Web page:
Handwriting skills don’t start with pencil and paper they begin with earlier play opportunities. Play-dough type modelling, finger painting or printing activities are great for developing hand and finger strength, bi-lateral coordination and sensory perception. They are also useful activities for learning and perfecting different grips for using tools.
So why not make some great Christmas gifts and tree decorations with your child. Not only will they melt the hearts of those who receive them but you will be developing your child’s fine motor skills (needed for good handwriting) while having fun, can’t be bad!
On our Free Activities page in our Resources section you will find a number of fun ideas for crafty gift ideas.
Research in recent years by psychologists, educationalists and neuroscientists has found that older children, with better handwriting skills showed greater neural activity in areas associated with working memory (used for planning, ideas generation and composition skills for written work).
Due to the way that our working memory functions the handwriting process can impact on the quality of the work. For instance, those who have poor handwriting ability use a disproportionate amount of their working memory capacity in recalling and forming the letters, effectively blocking the higher level composition process (Gathercole, Pickering, Knight & Stegmann 2004, cited Medwell et al. 2007).
This is because children with fluent handwriting skills have developed an automotive (instant, subconscious) ability to recall and reproduce letter patterns, making handwriting a lower level process within their working memory.
This would suggest that learning to handwrite with accuracy, fluidity, speed and legibility is a vital goal if we want our children to reach their true potential. Learning to join letters is therefore an important step to achieving this. Once handwriting has been mastered a child can focus more effectively on the composition and structure of the piece, which requires planning and logical thought processes, so that the plot or argument can be fully explored and presented.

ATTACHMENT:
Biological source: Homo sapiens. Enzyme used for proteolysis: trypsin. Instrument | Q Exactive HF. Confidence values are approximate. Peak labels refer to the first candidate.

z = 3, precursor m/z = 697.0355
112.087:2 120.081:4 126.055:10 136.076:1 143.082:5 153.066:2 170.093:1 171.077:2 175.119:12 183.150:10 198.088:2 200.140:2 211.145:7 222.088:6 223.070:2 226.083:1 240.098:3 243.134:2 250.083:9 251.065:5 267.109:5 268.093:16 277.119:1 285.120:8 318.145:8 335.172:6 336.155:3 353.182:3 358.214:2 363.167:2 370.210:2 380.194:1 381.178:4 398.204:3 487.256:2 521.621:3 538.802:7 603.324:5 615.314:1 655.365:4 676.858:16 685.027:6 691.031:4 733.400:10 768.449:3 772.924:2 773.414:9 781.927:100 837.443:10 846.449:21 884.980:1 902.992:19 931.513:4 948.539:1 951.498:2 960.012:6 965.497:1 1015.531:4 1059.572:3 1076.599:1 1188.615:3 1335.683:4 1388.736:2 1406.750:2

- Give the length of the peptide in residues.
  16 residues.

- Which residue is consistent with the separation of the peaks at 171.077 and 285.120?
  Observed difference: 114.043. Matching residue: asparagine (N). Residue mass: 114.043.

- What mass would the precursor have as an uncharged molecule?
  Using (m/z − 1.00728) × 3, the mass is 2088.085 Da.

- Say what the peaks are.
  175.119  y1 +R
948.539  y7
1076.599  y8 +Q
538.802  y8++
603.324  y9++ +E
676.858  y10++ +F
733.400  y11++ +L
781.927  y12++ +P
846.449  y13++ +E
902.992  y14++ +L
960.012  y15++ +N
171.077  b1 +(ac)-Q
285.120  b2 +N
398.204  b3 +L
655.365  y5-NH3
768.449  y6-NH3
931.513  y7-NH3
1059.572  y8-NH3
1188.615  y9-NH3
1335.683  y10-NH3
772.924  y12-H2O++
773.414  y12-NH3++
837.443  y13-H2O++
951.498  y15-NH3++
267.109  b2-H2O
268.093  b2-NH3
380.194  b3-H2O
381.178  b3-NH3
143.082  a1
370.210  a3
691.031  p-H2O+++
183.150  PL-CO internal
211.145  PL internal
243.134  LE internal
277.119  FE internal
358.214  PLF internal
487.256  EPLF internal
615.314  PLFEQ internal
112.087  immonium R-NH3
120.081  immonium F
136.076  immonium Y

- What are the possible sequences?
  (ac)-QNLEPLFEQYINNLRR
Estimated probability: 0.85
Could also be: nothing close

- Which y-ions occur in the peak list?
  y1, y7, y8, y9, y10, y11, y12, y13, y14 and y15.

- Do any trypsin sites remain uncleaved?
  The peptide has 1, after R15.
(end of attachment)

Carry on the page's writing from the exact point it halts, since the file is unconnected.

Here at Teach Handwriting we also recognise that for some SEND children learning to join their handwriting may not be a logical option. However this does not mean that using a single letter font style stops them from handwriting with accuracy, fluidity, speed and legibility (though it may never be as fast as a joined font).
Medwell. J, Wray. D: Handwriting: what do we know and what do we need to know, Literacy Vol. 41, No 1, April 2007.
We would recommend the same approach to joining letters whether your child has learnt cursive or continuous cursive single letter fonts; teaching the joins in join type groups.
Teaching the join types in their groups helps a child to understand the directional push and pulls required to successfully join the different letter combinations.
There are 4 main groups of letter joins; bottom joins, bottom to “c” shape joins, “e” joins (top and bottom join strokes) and top joins.
Moving from Cursive Single Letters to Joining
There are seven join strokes to be taught Most children will find the bottom joins the easiest to achieve, as it only requires the extension of the exit stroke they already put on the letters. The bottom to “c” shape joins can be tricky at first but soon mastered. The joins that tend to cause the most confusion and difficulty are the “e” joiners and top exit joiners.
I would recommend teaching the bottom joins first, then the ‘e’ joins and finally the top exit letter joins.
Moving from Continuous Cursive Single Letters to Joining
There are three join strokes to be taught. The easiest is the bottom exit letters (the majority of the letters), all a child has to do is write the letters closer together without lifting their pencil off the paper. Only the top to “e” and top joiners need to be taught for continuous cursive, as the nature of the font style means that the lead-in and exit strokes needed to join the majority of letter combinations have already been taught.
I would recommend teaching the bottom joins first, then the top exit to ‘e’ join and finally the top exit letter joins.
For more information about the letter join type groups and links to supporting animations check out our ‘How to Join Letters of the Alphabet’: http://bit.ly/1y0Haf7
and ‘Tips For Teaching How to Join Letters When Handwriting’: http://bit.ly/1Iv1g5Q